If you are a leader within a software company, and the above dollars and cents makes “SENSE” to pursue a more feminine approach – start by looking at your product design team. If it’s not gender balanced, be creative on getting a woman’s perspective heard to accomplish your business goal. Likely, they’re ready to lean in, and can contribute a very profitable perspective.

I welcome your comments and insight to this topic.

~ Tara Spalding

If we build it, they will buy it…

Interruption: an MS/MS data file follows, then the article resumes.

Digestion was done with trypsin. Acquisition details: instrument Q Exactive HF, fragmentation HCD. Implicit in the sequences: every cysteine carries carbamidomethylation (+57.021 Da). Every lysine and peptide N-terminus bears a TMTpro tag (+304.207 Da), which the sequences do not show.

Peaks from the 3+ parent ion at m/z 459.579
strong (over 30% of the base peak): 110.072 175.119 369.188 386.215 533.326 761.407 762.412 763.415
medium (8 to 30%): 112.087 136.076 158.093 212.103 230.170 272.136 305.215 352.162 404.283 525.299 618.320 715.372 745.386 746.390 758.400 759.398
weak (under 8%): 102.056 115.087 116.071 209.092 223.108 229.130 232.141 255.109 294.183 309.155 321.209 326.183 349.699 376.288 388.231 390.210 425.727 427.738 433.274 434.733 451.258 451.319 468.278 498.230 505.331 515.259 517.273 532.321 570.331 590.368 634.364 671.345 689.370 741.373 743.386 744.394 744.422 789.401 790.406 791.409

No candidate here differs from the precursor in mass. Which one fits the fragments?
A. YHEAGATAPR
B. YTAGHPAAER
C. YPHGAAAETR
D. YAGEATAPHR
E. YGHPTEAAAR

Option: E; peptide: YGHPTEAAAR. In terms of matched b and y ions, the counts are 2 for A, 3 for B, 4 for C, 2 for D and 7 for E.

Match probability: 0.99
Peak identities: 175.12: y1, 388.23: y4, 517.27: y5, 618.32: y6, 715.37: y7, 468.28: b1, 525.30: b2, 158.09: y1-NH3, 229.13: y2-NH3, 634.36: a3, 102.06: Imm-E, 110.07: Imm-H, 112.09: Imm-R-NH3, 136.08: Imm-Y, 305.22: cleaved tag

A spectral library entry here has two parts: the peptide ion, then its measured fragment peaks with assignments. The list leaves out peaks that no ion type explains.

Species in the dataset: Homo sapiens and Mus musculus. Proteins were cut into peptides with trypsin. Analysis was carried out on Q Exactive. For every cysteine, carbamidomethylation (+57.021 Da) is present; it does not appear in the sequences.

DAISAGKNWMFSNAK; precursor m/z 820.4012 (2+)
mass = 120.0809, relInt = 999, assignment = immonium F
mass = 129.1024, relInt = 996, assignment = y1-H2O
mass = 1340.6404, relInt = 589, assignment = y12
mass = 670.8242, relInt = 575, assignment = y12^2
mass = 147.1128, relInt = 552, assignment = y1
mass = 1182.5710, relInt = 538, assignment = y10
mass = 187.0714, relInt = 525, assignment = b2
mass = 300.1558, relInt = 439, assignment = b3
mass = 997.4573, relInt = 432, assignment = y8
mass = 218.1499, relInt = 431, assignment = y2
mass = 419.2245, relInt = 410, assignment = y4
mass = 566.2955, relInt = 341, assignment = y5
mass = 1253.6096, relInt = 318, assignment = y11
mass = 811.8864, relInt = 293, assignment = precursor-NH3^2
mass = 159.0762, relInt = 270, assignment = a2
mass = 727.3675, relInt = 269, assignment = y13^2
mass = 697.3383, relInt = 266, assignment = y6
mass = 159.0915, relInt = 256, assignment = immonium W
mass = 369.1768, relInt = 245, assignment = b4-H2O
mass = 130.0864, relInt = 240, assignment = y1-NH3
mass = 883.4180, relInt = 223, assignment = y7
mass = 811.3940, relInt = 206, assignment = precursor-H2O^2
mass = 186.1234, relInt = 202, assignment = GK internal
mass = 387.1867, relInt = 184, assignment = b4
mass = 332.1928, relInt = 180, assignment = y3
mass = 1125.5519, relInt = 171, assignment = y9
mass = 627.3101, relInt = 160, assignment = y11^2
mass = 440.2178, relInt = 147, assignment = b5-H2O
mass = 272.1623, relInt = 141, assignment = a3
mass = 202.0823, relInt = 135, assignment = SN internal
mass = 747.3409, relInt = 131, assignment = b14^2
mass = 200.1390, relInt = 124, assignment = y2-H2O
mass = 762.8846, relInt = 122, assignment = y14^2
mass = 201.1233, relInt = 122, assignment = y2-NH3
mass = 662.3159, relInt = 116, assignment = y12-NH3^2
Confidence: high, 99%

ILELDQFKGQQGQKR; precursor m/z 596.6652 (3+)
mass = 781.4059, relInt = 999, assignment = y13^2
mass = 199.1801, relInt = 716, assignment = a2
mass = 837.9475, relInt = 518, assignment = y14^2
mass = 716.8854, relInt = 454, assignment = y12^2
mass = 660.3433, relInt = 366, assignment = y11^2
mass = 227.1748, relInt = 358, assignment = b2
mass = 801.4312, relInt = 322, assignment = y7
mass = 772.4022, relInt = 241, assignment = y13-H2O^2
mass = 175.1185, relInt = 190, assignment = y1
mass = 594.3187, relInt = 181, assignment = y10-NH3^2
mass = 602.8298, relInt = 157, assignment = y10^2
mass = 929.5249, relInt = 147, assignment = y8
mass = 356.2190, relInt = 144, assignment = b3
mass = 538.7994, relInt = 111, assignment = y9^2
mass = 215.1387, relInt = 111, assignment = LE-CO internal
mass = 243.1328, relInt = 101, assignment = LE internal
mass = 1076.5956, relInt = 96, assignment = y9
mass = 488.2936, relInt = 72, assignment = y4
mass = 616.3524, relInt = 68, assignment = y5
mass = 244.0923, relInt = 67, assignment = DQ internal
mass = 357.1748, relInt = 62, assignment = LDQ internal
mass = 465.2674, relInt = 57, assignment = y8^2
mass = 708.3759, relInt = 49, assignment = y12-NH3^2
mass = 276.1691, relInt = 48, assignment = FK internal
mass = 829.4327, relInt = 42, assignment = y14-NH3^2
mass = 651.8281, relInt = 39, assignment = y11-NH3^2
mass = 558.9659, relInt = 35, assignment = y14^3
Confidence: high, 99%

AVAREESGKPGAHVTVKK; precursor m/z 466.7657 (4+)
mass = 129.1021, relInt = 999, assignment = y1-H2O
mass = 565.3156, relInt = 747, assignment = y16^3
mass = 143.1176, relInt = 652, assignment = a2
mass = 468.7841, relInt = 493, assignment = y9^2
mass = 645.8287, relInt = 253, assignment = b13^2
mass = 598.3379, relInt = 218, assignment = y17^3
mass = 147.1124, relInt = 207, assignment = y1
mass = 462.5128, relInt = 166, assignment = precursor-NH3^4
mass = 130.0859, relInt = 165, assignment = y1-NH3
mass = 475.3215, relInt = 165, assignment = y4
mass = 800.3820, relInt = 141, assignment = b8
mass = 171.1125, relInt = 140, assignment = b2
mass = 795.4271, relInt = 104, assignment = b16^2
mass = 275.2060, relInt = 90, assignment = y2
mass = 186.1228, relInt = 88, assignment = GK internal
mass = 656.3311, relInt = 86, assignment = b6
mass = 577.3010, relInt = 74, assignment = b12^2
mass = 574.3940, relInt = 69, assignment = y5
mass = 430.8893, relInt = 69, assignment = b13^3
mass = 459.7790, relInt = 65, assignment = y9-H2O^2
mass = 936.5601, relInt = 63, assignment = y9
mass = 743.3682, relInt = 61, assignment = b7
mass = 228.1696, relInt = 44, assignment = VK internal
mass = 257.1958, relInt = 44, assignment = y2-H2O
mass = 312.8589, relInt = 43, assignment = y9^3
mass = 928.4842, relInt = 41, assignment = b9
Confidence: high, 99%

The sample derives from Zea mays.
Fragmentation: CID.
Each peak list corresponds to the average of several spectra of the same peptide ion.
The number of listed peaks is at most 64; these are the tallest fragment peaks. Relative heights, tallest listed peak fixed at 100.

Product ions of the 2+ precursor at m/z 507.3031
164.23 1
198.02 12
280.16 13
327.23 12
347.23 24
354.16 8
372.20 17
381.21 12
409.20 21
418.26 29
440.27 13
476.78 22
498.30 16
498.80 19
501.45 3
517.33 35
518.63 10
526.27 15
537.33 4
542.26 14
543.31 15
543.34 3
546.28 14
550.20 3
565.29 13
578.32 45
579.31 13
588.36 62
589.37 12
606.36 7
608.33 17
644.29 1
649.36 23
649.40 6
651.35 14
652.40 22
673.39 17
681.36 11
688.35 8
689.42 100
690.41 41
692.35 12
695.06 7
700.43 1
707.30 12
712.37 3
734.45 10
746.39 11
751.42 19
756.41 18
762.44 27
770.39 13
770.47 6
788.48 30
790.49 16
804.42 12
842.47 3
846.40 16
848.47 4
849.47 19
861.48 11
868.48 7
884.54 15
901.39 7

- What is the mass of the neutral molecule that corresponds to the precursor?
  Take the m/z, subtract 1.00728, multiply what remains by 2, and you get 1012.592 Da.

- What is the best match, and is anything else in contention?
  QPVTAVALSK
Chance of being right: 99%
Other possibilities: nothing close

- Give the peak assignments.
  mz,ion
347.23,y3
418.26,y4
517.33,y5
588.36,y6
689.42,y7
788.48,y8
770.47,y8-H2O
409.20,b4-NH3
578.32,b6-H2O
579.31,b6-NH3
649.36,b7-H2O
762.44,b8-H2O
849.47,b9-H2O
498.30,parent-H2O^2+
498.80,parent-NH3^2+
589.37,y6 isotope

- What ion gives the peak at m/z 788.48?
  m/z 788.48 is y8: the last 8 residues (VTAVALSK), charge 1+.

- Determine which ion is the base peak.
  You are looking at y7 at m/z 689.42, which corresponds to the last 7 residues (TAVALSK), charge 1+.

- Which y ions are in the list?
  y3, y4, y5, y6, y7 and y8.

I’m a product manager by nature and profession, so today in a slight departure from life in Silicon Valley – I’m going to talk about building products in Silicon Valley. Carl Sagan used to talk about, ‘ … billions upon billions of stars…’. And likewise we have billions upon billions of ideas floating around in the ether above highway 101. Everyone thinks that they are about to create the next big thing. And if you follow tech news, there are many big things that even receive several rounds of funding, before falling over. In my opinion many of these fail because they did not consider the most important step in product development: What is the problem? If you are not able to articulate a problem statement, and what your snazzy resolution would be – then you are going to run into trouble.